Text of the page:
A big round of applause for all the people out there who made 2005 a banner year for charitable giving.
The Chronicle of Philanthropy reported this week that donations to the nation's largest charities rose 13% last year. That just about matches the old record -- a little bit more than 13% in 1999, at the height of the stock market boom. The publication has been tracking donations at the nation's 400 biggest charities for 16 years.
If you think back, you'll remember that we virtually rang in the new year in 2005 with terrible news that a tsunami had killed hundreds of thousands of people in Asia. Then, that summer, Hurricanes Katrina and Rita put much of the Gulf Coast underwater.
Those two disasters helped drive up charitable giving, but Americans proved themselves to be generous across the board. Excluding those disaster relief funds, charitable donations still rose 8.3%, after adjusting for inflation.
Another of the survey's findings: All signs point to an equally strong wave of charitable giving this year. "Veteran fund raisers say the outlook for giving is the most upbeat in a generation," the chronicle reported.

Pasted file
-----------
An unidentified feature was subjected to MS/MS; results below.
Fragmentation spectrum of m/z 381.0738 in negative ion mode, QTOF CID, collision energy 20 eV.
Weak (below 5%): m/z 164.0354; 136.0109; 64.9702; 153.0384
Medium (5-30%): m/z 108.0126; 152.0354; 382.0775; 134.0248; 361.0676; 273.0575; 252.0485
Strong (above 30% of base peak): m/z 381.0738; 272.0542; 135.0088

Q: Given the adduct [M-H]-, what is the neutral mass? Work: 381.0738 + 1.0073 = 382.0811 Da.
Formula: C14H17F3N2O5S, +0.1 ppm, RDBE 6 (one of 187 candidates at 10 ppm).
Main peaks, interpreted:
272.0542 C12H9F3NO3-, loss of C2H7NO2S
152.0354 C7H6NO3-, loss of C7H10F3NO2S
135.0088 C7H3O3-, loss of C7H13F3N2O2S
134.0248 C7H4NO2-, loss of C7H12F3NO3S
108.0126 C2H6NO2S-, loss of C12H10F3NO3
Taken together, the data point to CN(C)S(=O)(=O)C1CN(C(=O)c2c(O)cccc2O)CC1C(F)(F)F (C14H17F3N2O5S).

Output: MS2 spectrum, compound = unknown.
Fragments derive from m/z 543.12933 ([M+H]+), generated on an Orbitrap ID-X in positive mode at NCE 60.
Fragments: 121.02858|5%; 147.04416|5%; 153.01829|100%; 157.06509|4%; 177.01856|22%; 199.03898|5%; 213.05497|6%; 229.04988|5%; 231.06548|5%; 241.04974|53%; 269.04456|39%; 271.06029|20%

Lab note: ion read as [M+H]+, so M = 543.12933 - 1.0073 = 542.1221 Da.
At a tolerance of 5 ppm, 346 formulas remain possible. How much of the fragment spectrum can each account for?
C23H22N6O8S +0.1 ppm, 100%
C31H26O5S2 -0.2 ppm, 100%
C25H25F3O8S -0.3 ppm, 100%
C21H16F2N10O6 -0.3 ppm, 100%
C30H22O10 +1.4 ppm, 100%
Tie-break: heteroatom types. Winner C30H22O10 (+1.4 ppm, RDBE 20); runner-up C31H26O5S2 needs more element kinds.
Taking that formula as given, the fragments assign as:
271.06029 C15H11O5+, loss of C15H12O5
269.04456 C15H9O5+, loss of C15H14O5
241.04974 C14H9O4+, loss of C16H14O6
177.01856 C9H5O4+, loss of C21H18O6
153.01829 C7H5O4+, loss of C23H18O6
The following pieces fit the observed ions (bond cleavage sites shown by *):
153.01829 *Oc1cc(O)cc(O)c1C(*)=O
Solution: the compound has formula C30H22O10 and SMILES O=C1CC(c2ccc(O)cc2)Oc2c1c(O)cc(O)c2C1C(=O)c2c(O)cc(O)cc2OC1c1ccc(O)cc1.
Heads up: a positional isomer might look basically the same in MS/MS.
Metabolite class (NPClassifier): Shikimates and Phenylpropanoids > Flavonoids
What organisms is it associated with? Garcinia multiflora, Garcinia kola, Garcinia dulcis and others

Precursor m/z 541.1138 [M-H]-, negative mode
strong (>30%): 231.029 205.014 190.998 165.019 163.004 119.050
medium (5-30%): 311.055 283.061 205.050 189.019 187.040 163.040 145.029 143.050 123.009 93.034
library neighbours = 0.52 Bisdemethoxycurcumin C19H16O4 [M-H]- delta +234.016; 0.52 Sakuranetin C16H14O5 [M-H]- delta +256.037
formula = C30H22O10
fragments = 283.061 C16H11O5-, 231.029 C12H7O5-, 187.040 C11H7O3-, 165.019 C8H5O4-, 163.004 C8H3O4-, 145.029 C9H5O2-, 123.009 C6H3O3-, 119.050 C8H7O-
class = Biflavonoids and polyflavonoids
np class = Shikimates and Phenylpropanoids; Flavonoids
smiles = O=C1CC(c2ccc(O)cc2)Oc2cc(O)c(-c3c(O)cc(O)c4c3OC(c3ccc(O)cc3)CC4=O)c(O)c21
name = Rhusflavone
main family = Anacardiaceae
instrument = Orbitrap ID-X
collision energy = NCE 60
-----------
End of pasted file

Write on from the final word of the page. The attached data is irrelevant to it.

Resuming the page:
How can you grab a hold of this wave of generosity? Participate in Foolanthropy!
This year marks the tenth interactive, cooperative charity drive directed by the Fool community. You can head over to the special discussion board and nominate a charity you think is a worthy cause. The Motley Fool's Foolanthropy Committee will keep an eye on the discussion and select five of the most Foolish for this year's charity drive, to be announced around Nov. 20.
You can even help sweeten the pot just by participating in the Fool discussion boards. The "My 2 Cents Campaign" will donate $0.02 for each post on every board in December. Imagine, your opinions will be worth money in the bank!
For more details, take a look at the letter of introduction written by David Gardner and Carrie Crockett.
Last year, Fools raised $289,597. You can see where the money went by reading this article, "Where Are They Now?". One past Foolanthropy pick has even won one of the world's biggest honors, a Nobel Peace Prize.